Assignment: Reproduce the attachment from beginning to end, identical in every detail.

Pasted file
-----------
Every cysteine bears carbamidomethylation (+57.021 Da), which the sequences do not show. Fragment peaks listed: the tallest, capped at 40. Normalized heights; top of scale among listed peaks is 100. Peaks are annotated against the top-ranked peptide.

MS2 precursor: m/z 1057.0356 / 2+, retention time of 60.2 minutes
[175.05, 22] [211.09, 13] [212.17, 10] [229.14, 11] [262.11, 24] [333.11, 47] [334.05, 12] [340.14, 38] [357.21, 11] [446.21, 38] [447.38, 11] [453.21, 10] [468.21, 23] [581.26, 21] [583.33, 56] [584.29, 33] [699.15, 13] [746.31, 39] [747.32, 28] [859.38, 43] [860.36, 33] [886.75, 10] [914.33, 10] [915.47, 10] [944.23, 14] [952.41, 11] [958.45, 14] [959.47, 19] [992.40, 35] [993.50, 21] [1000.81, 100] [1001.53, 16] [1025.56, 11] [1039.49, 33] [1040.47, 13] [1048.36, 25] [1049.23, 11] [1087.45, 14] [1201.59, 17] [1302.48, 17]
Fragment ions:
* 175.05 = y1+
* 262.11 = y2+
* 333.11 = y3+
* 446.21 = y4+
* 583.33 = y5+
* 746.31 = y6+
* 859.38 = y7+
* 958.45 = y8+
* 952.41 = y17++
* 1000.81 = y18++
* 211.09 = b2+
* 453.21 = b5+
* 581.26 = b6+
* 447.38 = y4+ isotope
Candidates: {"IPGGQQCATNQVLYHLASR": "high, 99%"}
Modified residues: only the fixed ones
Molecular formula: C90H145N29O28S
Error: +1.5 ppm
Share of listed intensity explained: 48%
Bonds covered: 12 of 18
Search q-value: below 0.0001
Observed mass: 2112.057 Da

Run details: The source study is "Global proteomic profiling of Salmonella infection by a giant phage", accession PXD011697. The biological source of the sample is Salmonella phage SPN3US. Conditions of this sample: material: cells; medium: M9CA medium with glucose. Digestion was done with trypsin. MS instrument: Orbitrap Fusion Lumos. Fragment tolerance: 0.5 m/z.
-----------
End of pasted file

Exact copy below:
Every cysteine bears carbamidomethylation (+57.021 Da), which the sequences do not show. Fragment peaks listed: the tallest, capped at 40. Normalized heights; top of scale among listed peaks is 100. Peaks are annotated against the top-ranked peptide.

MS2 precursor: m/z 1057.0356 / 2+, retention time of 60.2 minutes
[175.05, 22] [211.09, 13] [212.17, 10] [229.14, 11] [262.11, 24] [333.11, 47] [334.05, 12] [340.14, 38] [357.21, 11] [446.21, 38] [447.38, 11] [453.21, 10] [468.21, 23] [581.26, 21] [583.33, 56] [584.29, 33] [699.15, 13] [746.31, 39] [747.32, 28] [859.38, 43] [860.36, 33] [886.75, 10] [914.33, 10] [915.47, 10] [944.23, 14] [952.41, 11] [958.45, 14] [959.47, 19] [992.40, 35] [993.50, 21] [1000.81, 100] [1001.53, 16] [1025.56, 11] [1039.49, 33] [1040.47, 13] [1048.36, 25] [1049.23, 11] [1087.45, 14] [1201.59, 17] [1302.48, 17]
Fragment ions:
* 175.05 = y1+
* 262.11 = y2+
* 333.11 = y3+
* 446.21 = y4+
* 583.33 = y5+
* 746.31 = y6+
* 859.38 = y7+
* 958.45 = y8+
* 952.41 = y17++
* 1000.81 = y18++
* 211.09 = b2+
* 453.21 = b5+
* 581.26 = b6+
* 447.38 = y4+ isotope
Candidates: {"IPGGQQCATNQVLYHLASR": "high, 99%"}
Modified residues: only the fixed ones
Molecular formula: C90H145N29O28S
Error: +1.5 ppm
Share of listed intensity explained: 48%
Bonds covered: 12 of 18
Search q-value: below 0.0001
Observed mass: 2112.057 Da

Run details: The source study is "Global proteomic profiling of Salmonella infection by a giant phage", accession PXD011697. The biological source of the sample is Salmonella phage SPN3US. Conditions of this sample: material: cells; medium: M9CA medium with glucose. Digestion was done with trypsin. MS instrument: Orbitrap Fusion Lumos. Fragment tolerance: 0.5 m/z.